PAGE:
The 18-century translator Nishida Korenori (西田維則, d. 1765; penname: Kuchiki sanjin, 口木山人) began publishing Japanese translations of stories from Journey to the West in 1758, ultimately publishing a total of 26 chapters before his death. Others picked up where he left off, including Ishimaro Sanjin (石麻呂山人) (ch. 27-39 and later 40-47), Ogata Teisai (尾方貞斎) (ch. 48-53), and Gakutei Kyuzan 岳亭丘山 (ch. 54-65). This incomplete version, known as The Popular Journey to the West (Tsuzoku saiyuki, 通俗西遊記, 1758-1831) was published in five instalments over 31 volumes. The first complete version of the novel, The Illustrated Journey to the West (Ehon Saiyuki, 繪本西遊記), was published a few years later in 1835 (Tanaka, 1988, as cited in Chien, 2017, p. 21). Shi (as cited in Chien, 2017) notes the translations “had a tremendous impact of spreading the story of Xuanzang far and wide in Japan” (p. 22).
1. The “Foot Washing Manor”
The “Foot Washing Manor” (Ashiarai Yashiki, 足洗邸; あしあらいやしき) (fig. 1) tells the story of a filthy, titanic foot that plagues a samurai night after night. Matthew Meyer kindly gave me permission to reproduce his version of the story, as seen on his website yokai.com:
Long ago lived a hatamoto (a high-ranking samurai) named Aji no Kyūnosuke. One night at his manor in Honjo, a loud, booming voice was heard heard. It echoed like thunder:
“WAAASH MYYY FOOOOOOT!”
Just then there was a splintering crack, and the ceiling tore open. An enormous foot descended into the mansion. The foot was covered in thick, bristly hair, and it was filthy. The terrified servants scrambled to gather buckets, water, and rags. They washed the foot until it was thoroughly clean. Afterwards, the giant foot ascended up through the roof and disappeared.
The following night, and every night thereafter, the same thing occurred. A booming voice would demand its foot be washed. A giant foot would crash through the roof. And the dutiful servants would wash it clean.
A few nights of this was all that Aji no Kyūnosuke could take. He ordered his servants not to wash the foot anymore. That night, the foot crashed through the ceiling and demanded to be washed as usual. When it was ignored, it thrashed around violently, destroying vast swaths of the mansion’s roof in the process.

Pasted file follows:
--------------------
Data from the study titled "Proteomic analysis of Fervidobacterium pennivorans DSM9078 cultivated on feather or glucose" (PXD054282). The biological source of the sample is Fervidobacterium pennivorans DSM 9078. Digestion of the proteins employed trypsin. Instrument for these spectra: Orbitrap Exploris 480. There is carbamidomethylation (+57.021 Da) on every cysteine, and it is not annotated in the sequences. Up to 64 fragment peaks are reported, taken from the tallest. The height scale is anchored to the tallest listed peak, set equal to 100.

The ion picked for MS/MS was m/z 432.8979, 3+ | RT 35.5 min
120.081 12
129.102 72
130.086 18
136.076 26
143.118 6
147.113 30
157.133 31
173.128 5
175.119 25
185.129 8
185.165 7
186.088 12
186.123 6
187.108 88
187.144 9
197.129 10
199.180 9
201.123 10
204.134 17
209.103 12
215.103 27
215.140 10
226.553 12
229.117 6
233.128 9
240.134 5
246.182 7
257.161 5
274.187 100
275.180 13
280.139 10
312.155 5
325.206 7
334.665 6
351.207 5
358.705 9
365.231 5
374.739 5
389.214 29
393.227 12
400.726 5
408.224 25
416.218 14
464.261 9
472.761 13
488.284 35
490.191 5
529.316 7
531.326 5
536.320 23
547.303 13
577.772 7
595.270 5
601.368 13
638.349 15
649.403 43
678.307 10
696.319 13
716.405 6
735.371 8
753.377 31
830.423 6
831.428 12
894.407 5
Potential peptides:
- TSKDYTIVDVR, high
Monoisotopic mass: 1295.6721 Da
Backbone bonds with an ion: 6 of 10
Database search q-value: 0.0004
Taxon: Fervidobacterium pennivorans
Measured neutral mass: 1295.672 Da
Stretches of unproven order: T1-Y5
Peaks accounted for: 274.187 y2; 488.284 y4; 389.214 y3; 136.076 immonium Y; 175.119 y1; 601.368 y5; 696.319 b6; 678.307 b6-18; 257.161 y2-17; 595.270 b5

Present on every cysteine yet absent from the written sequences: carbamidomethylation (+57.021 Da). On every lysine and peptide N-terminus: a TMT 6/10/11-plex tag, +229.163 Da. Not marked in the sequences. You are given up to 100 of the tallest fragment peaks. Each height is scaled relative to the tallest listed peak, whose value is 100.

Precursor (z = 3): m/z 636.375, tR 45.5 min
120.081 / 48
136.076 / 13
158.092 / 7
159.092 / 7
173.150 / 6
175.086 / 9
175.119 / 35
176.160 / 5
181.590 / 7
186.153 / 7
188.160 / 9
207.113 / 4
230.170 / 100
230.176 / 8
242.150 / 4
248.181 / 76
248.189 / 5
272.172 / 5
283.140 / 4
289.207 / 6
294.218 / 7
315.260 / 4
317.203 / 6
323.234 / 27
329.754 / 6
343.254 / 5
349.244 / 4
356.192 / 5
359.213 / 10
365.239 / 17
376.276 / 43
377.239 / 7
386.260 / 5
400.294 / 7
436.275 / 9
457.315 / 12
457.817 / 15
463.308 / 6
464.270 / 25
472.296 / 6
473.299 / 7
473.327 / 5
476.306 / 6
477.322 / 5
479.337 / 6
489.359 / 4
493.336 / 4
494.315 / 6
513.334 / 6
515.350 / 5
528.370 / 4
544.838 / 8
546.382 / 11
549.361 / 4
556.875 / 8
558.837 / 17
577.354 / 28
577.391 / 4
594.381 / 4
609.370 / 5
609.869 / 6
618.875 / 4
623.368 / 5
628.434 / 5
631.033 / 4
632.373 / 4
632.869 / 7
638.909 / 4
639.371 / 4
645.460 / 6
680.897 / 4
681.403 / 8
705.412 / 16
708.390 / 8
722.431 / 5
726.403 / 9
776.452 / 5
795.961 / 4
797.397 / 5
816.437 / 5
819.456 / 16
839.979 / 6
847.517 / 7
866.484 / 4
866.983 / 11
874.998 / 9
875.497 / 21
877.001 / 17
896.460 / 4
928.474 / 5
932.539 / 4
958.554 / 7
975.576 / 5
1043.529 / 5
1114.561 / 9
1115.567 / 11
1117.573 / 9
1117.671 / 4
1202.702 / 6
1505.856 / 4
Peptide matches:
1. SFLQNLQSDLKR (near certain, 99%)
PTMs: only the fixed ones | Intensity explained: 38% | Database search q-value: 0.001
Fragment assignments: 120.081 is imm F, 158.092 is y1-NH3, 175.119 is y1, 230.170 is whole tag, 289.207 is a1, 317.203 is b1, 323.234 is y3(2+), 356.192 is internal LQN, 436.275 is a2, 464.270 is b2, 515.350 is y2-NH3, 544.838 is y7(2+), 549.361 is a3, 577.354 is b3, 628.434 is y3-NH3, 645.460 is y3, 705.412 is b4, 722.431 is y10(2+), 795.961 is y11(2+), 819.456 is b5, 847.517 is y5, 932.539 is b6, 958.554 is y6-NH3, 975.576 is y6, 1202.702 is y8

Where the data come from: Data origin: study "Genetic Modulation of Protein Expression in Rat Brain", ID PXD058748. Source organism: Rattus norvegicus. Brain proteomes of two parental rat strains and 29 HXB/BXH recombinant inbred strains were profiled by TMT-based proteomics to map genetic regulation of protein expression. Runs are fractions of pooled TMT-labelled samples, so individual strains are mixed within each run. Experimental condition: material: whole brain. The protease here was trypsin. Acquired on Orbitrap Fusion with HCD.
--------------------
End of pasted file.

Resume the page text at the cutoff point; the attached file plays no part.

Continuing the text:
Kyūnosuke complained to his friends about the nightly visitor and the destruction it was causing. They were very interested. One of them wanted to witness the event so badly that he offered to swap mansions with Kyūnosuke, and Kyūnosuke quickly agreed. However, after his friend moved in, the giant foot never appeared again (Meyer, n.d.).
This story shares many parallels with an event from chapter 97 of Journey to the West.
2. The Giant Foot in Journey to the West
For context, the four monks are framed for the theft and murder of a rich layman who had originally hosted them for a month in the Bronze Estrade Prefecture (Tong tai fu, 銅臺府) of India. Sun Wukong captures the real perpetrators but is forced to release the bandits for fear that Tripitaka will chant the band-tightening spell for killing them. However, imperial troops later capture the monks with the stolen items, making them look guilty. After allowing Tripitaka to be tortured (fulfilling one of the 81 predestined tribulations), Monkey escapes from the prison at night to affect his master’s release. First, he imitates the voice of the slain layman at his wake and threatens heavenly retribution if his widow, the person who framed the monks, doesn’t recant her false claims. Second, he imitates the voice of the deceased uncle of the city magistrate who imprisoned them and again threatens heavenly retribution if the official doesn’t reexamine the case. And third, at dawn he appears as a giant, disembodied foot (fig. 2) before the district-level magistrates and threatens to stomp the city and surrounding area into oblivion as heavenly retribution if they don’t put pressure on their superior to free his master: